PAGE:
universally agreed upon cluster of symptoms, and no cluster that would conveniently describe overtraining associated with a particular sport, or a particular type of training (such as aerobic versus anaerobic). For the most part, multiple symptoms may be present in a variety of combinations, and it is this cluster that is referred to as OTS. In contrast to overtraining, overreaching is a term used to imply a temporary deterioration in performance, reflecting the time period between the application of a exacting stimulus, and subsequent recovery and adaptation (26,27,45,48,91). In many training cycles, athletes experience this short-term overreach- ing as they increase intensity and/or volume but recover rapidly and improve or maintain performance. However, if the athlete continues to show a decrement in performance, even with an appropriate rest/regeneration period, this is most likely OTS. Since there is a continual risk of imbalance between training, competition, and recovery, OTS is a common prob- lem (48). Sixty percent of distance runners, 21% Australian swimmers, and more than 50% of soccer players, have been classified as overtrained. Presently the only known treat- ment is a decrease in training volume or in some instances complete rest. ���Once the athlete has developed the full- blown overtraining syndrome, he or she must rest com- pletely for anything between 6 to 12 weeks. . .��� (64). OTS is most likely also prevalent amongst recreational athletes, but has not received the same attention, for obvious reasons. Existing Theories of OTS A variety of hypotheses have been proposed to account for OTS. A number of these hypotheses remain viable, whereas others have gained minimal support. It will be suggested that many of these hypotheses represent pertinent aspects of the syndrome (45,47,89). For more extensive information, the reader is referred to excellent reviews (24,26,27,91). Several investigators have focused on the role of the hypothalamus, which results in activation of the autonomic nervous system (47), and the hypothalamic-pituitary-adre- nal axis (HPA), as well as involvement of the hypothalamic- pituitary-gonadal axis (HPG) this results in alterations of blood catecholamine, glucocorticoid, and testosterone levels TABLE 1. The major symptoms of overtraining as indicated by their prevalence in the literature (Reprinted from Fry, Morton, and Keast, 1991) Physiological performance Decreased performance Decreased serum ferritin Lowered TIBC Mineral depletion (Zn, Co, Al, Mn, Se, Cu, etc.) Increased urea concentrations Decreased serum ferritin Lowered TIBC Mineral depletion (Zn, Co, Al, Mn, Se, Cu, etc.) Increased urea concentrations Inability to meet previously attained performance standards or criteria Recovery prolonged Reduced toleration of loading Decreased muscular strength Decreased maximum work capacity Loss of coordination Decreased efficiency or decreased amplitude of movement Reappearance of mistakes already corrected Reduced capacity of differentiation and corrected Reduced capacity of differentiation and correcting technical faults Increased difference between lying and standing heart rate Abnormal T wave pattern in ECG Heart discomfort on slight exertion Changes in blood pressure Changes in heart rate at rest, exercise, and recovery Increased frequency of respiration Perfuse respiration Decreased body fat Increased oxygen consumption at submaximal workloads Increased ventilation and heart rate at submaximal workloads Shift of the lactate curve towards the X-axis Decreased evening postworkout weight Elevated basal metabolic rate Chronic fatigue Insomnia with and with night sweats Feels thirsty Anorexia nervosa Loss of appetite Bulimia Amenorrhea or oligomenorrhea Headaches Nausea Increased aches and pains Gastrointestinal disturbances Muscle soreness or tenderness Tendonostic complaints Periosteal complaints Muscle damage Elevated C-reactive Rhabdomyolysis Psychological/information processing Feelings of depression General apathy Decreased self-esteem or worsening feelings of self Emotional instability Difficulty in concentrating at work and training Sensitive to environmental and emotional stress Fear of competition Changes in personality Decreased ability to narrow concentration Increased internal and external distractibility Decreased capacity to deal with large amounts of information Gives up when going gets tough Immunological Increased susceptibility to and severity of illnesses, colds, and allergies Flu-like illness Unconfirmed glandular fever Minor scratches heal slowly Swelling of the lymph glands One-day colds Decreased functional activity of neutrophils Decreased total lymphocyte counts Reduced response to mitogens Increased blood eosinophil count Decreased proportion of null (non-T, non-B) lymphocytes Bacterial infection Reactivation of herpes viral infection Significant variations in CD4: CD8 lymphocytes TABLE 1.���Continued Biochemical Negative nitrogen balance Hypothalamic dysfunction Flat glucose tolerance curves Depressed muscle glycogen concentration Decreased bone mineral content Delayed menarche Decreased hemoglobin Decreased serum iron Decreased serum ferritin Lowered TIBC Mineral depletion (Zn, Co, Al, Mn, Se, Cu, etc.) Increased urea concentrations Elevated cortisol levels Elevated ketosteroids Low free testosterone Increased serum hormone binding globulin Decreased ratio to free testosterone to cortisol of more than 30% Increased uric acid production 318 Official Journal of the American College of Sports Medicine http://www.msse.org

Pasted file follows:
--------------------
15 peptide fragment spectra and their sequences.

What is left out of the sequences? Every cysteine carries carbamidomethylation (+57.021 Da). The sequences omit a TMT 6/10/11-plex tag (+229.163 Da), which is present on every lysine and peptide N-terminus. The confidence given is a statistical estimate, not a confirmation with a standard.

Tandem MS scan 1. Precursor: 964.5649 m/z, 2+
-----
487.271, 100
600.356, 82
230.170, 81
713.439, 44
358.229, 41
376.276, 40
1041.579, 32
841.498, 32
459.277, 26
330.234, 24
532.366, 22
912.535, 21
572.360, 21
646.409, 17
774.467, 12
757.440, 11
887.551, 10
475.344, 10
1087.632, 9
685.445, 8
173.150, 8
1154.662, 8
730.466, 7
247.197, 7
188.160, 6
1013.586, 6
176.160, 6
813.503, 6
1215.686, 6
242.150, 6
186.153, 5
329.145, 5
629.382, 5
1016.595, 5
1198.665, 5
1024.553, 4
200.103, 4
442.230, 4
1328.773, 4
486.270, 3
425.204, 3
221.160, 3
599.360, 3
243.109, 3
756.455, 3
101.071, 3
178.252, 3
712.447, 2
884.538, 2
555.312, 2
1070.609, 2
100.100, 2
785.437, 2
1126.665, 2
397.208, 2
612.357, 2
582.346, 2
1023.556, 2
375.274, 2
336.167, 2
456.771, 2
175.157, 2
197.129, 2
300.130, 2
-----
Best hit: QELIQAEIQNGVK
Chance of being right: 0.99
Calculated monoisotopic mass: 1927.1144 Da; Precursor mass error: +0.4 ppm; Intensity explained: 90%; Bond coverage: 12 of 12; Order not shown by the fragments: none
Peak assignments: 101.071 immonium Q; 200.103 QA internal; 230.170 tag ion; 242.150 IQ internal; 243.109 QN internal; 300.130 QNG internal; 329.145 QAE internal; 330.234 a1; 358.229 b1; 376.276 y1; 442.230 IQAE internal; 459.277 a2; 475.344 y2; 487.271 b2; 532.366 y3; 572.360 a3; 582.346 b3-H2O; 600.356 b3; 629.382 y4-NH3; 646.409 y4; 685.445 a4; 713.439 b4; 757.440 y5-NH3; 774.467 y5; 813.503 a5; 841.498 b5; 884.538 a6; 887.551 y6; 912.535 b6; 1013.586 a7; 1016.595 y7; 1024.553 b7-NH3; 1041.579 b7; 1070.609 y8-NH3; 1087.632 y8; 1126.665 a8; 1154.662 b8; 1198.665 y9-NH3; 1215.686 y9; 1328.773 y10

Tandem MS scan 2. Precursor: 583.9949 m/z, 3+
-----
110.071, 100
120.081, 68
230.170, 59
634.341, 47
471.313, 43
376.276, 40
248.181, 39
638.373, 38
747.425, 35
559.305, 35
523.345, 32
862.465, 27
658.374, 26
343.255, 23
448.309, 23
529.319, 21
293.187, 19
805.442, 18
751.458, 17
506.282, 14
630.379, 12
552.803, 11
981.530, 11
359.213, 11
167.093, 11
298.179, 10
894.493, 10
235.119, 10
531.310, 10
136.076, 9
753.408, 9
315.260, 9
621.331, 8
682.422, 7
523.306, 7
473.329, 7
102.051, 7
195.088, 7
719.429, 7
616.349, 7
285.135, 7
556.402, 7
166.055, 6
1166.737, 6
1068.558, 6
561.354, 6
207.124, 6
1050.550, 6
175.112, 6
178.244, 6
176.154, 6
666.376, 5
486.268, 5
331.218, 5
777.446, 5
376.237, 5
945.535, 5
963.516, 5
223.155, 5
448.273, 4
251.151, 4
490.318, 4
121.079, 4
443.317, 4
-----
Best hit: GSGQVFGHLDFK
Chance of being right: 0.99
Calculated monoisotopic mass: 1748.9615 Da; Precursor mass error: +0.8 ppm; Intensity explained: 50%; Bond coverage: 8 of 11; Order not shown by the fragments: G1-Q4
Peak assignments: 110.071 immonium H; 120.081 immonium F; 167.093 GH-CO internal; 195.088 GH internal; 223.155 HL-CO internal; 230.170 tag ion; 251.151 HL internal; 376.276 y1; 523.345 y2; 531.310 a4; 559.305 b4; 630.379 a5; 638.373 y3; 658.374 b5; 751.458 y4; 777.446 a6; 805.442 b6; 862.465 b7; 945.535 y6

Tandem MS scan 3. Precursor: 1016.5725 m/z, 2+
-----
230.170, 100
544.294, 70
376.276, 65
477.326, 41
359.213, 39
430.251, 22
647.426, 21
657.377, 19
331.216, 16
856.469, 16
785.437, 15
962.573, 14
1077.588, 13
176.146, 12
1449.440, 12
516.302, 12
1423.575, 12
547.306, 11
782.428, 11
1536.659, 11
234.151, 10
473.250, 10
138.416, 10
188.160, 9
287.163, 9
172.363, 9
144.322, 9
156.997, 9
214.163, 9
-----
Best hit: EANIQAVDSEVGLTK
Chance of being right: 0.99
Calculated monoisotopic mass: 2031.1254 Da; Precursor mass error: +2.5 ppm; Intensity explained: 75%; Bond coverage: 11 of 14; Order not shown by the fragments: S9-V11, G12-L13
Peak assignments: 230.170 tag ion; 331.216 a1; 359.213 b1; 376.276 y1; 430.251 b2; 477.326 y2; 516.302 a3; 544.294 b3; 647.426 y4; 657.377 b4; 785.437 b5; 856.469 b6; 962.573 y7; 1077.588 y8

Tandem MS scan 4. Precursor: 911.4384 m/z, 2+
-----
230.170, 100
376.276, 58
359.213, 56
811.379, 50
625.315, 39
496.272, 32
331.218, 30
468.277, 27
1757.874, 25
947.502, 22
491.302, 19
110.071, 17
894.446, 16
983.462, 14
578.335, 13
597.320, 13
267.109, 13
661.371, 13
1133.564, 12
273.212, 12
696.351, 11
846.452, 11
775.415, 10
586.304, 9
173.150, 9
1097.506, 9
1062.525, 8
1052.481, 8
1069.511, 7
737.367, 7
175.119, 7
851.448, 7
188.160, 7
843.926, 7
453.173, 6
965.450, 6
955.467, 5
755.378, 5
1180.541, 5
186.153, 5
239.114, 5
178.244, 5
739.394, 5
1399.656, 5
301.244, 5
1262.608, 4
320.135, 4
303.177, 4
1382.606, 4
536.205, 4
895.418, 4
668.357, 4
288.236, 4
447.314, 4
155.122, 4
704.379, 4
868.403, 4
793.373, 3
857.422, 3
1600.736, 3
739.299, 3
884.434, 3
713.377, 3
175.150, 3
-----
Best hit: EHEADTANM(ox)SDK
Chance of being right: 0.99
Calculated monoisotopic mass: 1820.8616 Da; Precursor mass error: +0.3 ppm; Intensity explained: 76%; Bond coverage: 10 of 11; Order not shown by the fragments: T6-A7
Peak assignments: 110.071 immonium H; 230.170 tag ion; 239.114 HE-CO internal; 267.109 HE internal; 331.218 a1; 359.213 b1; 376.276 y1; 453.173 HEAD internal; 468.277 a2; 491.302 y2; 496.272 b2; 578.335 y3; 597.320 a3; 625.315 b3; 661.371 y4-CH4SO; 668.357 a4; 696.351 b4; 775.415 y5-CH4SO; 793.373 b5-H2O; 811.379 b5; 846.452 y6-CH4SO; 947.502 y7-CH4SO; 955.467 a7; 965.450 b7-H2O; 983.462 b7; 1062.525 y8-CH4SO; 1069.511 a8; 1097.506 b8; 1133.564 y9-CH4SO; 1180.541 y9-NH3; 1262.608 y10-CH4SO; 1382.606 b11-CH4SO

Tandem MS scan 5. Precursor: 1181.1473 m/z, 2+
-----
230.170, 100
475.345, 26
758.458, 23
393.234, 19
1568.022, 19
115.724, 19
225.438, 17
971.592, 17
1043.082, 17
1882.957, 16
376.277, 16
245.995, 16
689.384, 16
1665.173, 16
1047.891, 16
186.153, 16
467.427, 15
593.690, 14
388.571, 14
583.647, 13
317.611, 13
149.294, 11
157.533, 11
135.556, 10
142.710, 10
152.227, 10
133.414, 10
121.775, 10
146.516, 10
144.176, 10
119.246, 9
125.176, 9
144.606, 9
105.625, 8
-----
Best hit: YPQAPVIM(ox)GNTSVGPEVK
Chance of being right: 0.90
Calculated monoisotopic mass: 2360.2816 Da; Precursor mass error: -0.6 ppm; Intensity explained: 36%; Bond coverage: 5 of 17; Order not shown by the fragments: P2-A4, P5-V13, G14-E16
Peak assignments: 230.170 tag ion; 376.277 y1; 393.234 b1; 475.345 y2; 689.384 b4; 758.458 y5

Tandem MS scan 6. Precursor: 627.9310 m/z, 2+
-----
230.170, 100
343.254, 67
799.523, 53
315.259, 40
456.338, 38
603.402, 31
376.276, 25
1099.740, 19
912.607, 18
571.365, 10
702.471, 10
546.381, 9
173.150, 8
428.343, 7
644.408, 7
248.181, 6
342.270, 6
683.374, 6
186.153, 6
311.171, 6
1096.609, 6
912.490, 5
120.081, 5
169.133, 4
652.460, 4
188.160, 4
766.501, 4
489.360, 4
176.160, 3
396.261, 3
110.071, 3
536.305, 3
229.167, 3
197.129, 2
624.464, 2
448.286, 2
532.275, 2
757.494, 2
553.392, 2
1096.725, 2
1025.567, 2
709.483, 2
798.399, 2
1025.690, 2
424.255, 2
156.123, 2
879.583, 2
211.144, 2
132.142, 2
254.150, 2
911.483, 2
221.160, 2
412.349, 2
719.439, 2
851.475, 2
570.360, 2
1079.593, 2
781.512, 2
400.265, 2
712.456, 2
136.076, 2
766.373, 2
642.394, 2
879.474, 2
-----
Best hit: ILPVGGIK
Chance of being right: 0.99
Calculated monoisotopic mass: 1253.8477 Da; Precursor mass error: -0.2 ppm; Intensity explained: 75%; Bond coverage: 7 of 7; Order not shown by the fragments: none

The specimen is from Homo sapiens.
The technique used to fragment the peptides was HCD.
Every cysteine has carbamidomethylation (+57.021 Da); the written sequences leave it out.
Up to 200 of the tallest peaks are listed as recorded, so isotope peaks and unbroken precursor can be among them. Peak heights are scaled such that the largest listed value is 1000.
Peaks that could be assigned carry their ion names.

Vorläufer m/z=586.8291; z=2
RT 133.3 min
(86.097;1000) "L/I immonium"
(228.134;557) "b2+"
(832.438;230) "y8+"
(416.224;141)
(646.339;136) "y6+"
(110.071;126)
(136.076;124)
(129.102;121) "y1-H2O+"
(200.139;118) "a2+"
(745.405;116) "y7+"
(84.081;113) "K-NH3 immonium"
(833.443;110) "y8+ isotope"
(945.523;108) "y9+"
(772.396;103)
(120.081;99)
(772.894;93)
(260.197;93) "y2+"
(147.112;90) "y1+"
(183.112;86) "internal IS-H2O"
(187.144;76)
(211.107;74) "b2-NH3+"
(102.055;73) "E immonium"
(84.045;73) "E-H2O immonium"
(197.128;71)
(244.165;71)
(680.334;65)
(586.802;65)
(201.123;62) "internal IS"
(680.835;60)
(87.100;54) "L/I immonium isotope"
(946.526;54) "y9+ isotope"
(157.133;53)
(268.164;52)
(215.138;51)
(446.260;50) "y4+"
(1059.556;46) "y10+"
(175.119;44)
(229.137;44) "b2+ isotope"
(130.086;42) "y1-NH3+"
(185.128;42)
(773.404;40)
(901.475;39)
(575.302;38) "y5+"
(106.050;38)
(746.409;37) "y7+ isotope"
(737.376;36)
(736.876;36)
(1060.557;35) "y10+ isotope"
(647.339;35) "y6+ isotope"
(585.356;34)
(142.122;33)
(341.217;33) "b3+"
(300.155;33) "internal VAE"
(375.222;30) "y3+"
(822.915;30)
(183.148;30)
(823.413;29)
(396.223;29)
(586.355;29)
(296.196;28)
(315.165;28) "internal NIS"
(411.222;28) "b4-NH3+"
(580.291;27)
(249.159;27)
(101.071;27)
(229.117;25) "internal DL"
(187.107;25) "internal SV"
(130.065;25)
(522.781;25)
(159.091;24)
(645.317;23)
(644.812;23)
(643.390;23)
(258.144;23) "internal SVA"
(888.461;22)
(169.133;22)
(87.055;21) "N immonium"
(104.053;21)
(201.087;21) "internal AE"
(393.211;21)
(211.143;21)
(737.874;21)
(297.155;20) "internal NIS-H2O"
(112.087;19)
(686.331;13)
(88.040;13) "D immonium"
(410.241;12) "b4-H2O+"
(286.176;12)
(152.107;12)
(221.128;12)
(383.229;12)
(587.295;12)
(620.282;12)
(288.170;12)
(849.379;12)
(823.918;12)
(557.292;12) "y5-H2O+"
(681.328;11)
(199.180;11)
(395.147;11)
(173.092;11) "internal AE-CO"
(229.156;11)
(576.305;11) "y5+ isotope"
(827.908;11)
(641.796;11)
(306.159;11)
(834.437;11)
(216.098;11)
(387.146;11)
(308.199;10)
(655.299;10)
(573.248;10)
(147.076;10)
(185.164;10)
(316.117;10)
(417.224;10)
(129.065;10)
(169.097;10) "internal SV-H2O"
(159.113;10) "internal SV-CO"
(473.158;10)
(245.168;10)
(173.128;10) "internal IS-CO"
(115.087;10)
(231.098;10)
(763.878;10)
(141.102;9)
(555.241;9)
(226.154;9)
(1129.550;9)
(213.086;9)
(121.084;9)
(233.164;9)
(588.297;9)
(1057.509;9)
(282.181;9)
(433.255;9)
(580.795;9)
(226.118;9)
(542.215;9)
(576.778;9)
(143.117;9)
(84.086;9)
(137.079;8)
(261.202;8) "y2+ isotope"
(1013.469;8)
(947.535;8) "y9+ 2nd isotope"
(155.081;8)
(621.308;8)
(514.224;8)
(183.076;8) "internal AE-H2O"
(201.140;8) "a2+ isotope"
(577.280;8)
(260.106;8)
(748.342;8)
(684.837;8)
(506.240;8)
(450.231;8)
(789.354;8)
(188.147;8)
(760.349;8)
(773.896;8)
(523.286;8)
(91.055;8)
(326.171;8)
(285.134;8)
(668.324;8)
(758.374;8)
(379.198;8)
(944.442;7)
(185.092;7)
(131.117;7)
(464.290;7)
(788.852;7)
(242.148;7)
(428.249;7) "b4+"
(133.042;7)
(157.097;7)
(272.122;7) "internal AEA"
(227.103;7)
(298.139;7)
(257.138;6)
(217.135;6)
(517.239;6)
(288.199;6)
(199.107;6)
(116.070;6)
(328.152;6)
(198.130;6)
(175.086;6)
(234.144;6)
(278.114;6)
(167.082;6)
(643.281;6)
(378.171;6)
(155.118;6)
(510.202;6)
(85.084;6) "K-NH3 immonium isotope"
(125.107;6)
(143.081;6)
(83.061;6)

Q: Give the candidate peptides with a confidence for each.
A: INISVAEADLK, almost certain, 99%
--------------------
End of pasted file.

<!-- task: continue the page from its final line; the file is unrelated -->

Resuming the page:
(37). Undoubtedly, there is involvement of these systems in OTS, since heavy training represents an extreme stress, both physically and psychologically. However, it will be pro- posed that activation of these pathways may be a conse- quence, and not necessarily a primary initiator. There is substantial evidence demonstrating reductions in blood levels of the amino acid, glutamine, in OTS (36). Newsholme���s glutamine theory (62) proposes that reduced blood glutamine is responsible for the frequently observed impaired immune response and associated increased rate of infection seen in OTS, since glutamine is a primary fuel utilized by lymphocyte cells (69). Several investigators (44,62) have focused on the reduc- tion of circulating levels of the amino acid tryptophan (TRY). Reduced blood levels of TRY have been interpreted to reflect a greater uptake of this amino acid by the brain. Tryptophan is the precursor for synthesis of the brain neu- rotransmitter serotonin. Increased brain levels of serotonin are believed to result in mood and behavioral changes, such as inducing sleep and reducing appetite, both behaviors evident in OTS (44). The glycogen hypothesis of overtraining (14) has sug- gested that in response to dramatic increases in training load, certain athletes are unable to maintain sufficient intake of calories, in particular carbohydrate, and that this would result in reduced muscle glycogen, and could account in part, for feelings of fatigue and reduced performance. Al- though this phenomenon has been frequently observed in OTS, this theory has not been substantiated (89). Foster and Lehman (24) have suggested that the lack of day to day variation in training, could induce the OTS this is referred to as the monotony theory of overtraining. In- herent in this theory is the assumption that the psychological monotony can impact on physiological performance. An alternate interpretation for the involvement of monotony in OTS is that the daily ���sameness��� of intense training will impose excessive stress on the musculo-skeletal-joint sys- tem, thus making the athlete more prone to injury. At present, there is no all encompassing hypothesis for OTS. The view presented in this paper will attempt to integrate the above information into a unifying hypothesis. To be acceptable, it must account for the diverse physical, physiological, behavioral, and psychological changes asso- ciated with OTS. It must also explain how OTS, where similarities are more striking than differences, occurs in response to a wide array of training regimens and athletic events. Muscle Trauma and Systemic Inflammation The present hypothesis proposes that trauma to the mus- cular, skeletal, and/or joint system, is frequently the initiator of OTS. However, before presenting this argument, it seems appropriate to discuss the presence of ���naturally��� occurring, exercise-related, tissue trauma. It is now widely accepted that training and competing results in degrees of micro- trauma to muscle, connective tissue, and/or bones and joints (87). This type of ���injury��� will be referred to as adaptive microtrauma (AMT) and may be regarded as an initial phase along an ���injury continuum.��� Contending with this AMT may require nothing more than an appropriate training pro- gram that includes rest days, and/or hard and easy work days, and or cross-training, to allow for recovery. It is proposed that AMT may be induced via several mechanisms. It is well documented that the eccentric com- ponent of a movement will induce tissue trauma (86). Ad- ditionally, it is suggested that exercise requiring elevated local metabolic demands, such as high-intensity cycling, may induce ���pockets��� of ischemia, resulting in ischemic/ reperfusion injury (1,12). Finally, it is also proposed that joint structures involved in high volume repetitions, would induce AMT in these structures (see Fig. 1). The reason for referring to this microinjury as ���adaptive��� is that it is widely believed that AMT results in a mild inflammatory response, with the final purpose of ���healing��� (13,50,86). The healing process may result in an ���overshoot��� phenomenon and be associated with an adaptation (13) of muscle, bone, and/or connective tissue. Musculo-skeletal-joint trauma/injury, proposed as the un- derlying cause of OTS, may be induced by a variety of circumstances. Conceivably, this injury may be due to a progression from the initial benign AMT-stage, to a sub- clinical injury in the athlete who is training too hard and too frequently (2,71,82). Another possibility is a circumstance involving continued training, before recovery from an acute injury, which may exacerbate the initial injury (39,81,91). Kibler and Chandler (39) suggest that relative to overtrain- ing ���the types of injuries identified, range from the overt, that are obvious injuries and will usually prevent perfor- mance for some period of time, to the subclinical, that decrease performance but may be seldom recognized.��� As stated previously, the universally accepted sign of OTS is a decrease in performance (6,27,91). Injury would undoubtedly compromise performance. A large body of research demonstrates that even minor muscle trauma, as is seen after an unaccustomed bout of eccentrics, interferes with performance (13). Injury impacts locally on factors such as strength and range of motion, which affects overall performance. Due to injury ���the athlete may modify partic- ipation, and at times may cause an injury in a distant part of Figure 1���Schematic diagram of proposed manner by which various musculoskeletal actions may result in tissue trauma/injury. OVERTRAINING AND SYSTEMATIC INFLAMMATION Medicine & Science in Sports & ExerciseT 319